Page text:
Get ready to change your clocks again this weekend.
The twice-a-year tradition of changing time — springing forward and falling backward — is back again, despite some Texas lawmakers' efforts to end it.
Daylight saving time begins at 2 a.m. Sunday, March 11, with clocks turning ahead one hour. It will end at 2 a.m. Sunday, Nov. 4.
A couple of Texas lawmakers last year proposed doing away with the practice once and for all but were unable to get their plan approved by the full state Legislature.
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“I think it’s ridiculous,” said state Rep. Dan Flynn, R-Van, who filed the bill. “I see no reason to have it.”
Supporters noted that some studies suggest that daylight saving time changes can lead to an increase in heart attacks and car accidents. They also said disrupting sleep patterns with a time change can cause problems such as tardiness, fatigue, decreased motivation and decreased alertness.
Opponents say ending daylight saving time would get rid of what many enjoy the most about it — extra time in the evening when it's still light outside.
If state lawmakers had chosen to end daylight saving time — a move thousands of Texans indicated they supported — the Lone Star State would have joined a tiny group.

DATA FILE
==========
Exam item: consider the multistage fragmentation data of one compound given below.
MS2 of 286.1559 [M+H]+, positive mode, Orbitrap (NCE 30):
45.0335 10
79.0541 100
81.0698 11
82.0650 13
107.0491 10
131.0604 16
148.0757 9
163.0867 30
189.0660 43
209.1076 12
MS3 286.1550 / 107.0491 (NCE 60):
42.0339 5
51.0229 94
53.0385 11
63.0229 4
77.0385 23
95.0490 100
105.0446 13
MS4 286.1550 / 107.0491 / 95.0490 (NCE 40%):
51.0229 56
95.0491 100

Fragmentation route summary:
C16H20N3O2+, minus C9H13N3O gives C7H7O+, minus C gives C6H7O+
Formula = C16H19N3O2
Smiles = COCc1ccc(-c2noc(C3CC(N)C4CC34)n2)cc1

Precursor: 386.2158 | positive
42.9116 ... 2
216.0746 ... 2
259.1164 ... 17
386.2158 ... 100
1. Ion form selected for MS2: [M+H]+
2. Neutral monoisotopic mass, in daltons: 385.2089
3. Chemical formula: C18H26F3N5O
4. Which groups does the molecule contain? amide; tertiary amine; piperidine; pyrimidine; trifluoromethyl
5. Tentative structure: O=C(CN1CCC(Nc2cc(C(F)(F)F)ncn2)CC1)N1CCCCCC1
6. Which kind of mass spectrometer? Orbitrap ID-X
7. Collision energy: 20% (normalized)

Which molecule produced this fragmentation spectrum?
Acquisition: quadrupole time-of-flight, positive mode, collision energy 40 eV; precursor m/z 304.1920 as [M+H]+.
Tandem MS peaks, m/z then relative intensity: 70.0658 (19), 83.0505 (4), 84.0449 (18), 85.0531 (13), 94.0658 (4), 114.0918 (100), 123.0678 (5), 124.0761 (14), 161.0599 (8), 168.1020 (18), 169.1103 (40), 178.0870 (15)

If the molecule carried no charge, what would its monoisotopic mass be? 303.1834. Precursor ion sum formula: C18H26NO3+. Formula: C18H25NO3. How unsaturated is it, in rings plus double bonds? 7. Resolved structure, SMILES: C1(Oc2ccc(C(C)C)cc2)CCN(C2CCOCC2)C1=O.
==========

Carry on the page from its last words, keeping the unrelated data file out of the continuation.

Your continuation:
Among the areas that don’t participate: Hawaii, most of Arizona (the Indian reservations there do observe it) and U.S. territories such as American Samoa, Guam, Puerto Rico and the Virgin Islands.
Florida state lawmakers on Tuesday sent a bill to the governor that would keep the state in perpetual daylight saving time, but Congress would have to amend federal law before it could take effect.
Daylight saving time was used on and off during World Wars I and II as part of efforts to save fuel. President Franklin D. Roosevelt called it “War Time”
Under the Uniform Time Act of 1966, Congress officially set one pattern for daylight saving time. By signing into law, President Lyndon B. Johnson set daylight saving time to begin the last Sunday of April and to end the last Sunday of October.
In 2005, President George W. Bush signed a broad energy bill that extended daylight saving time, starting it on the second Sunday in March and ending it on the first Sunday in November. Any state that didn’t want to participate could pass a law opting out of it.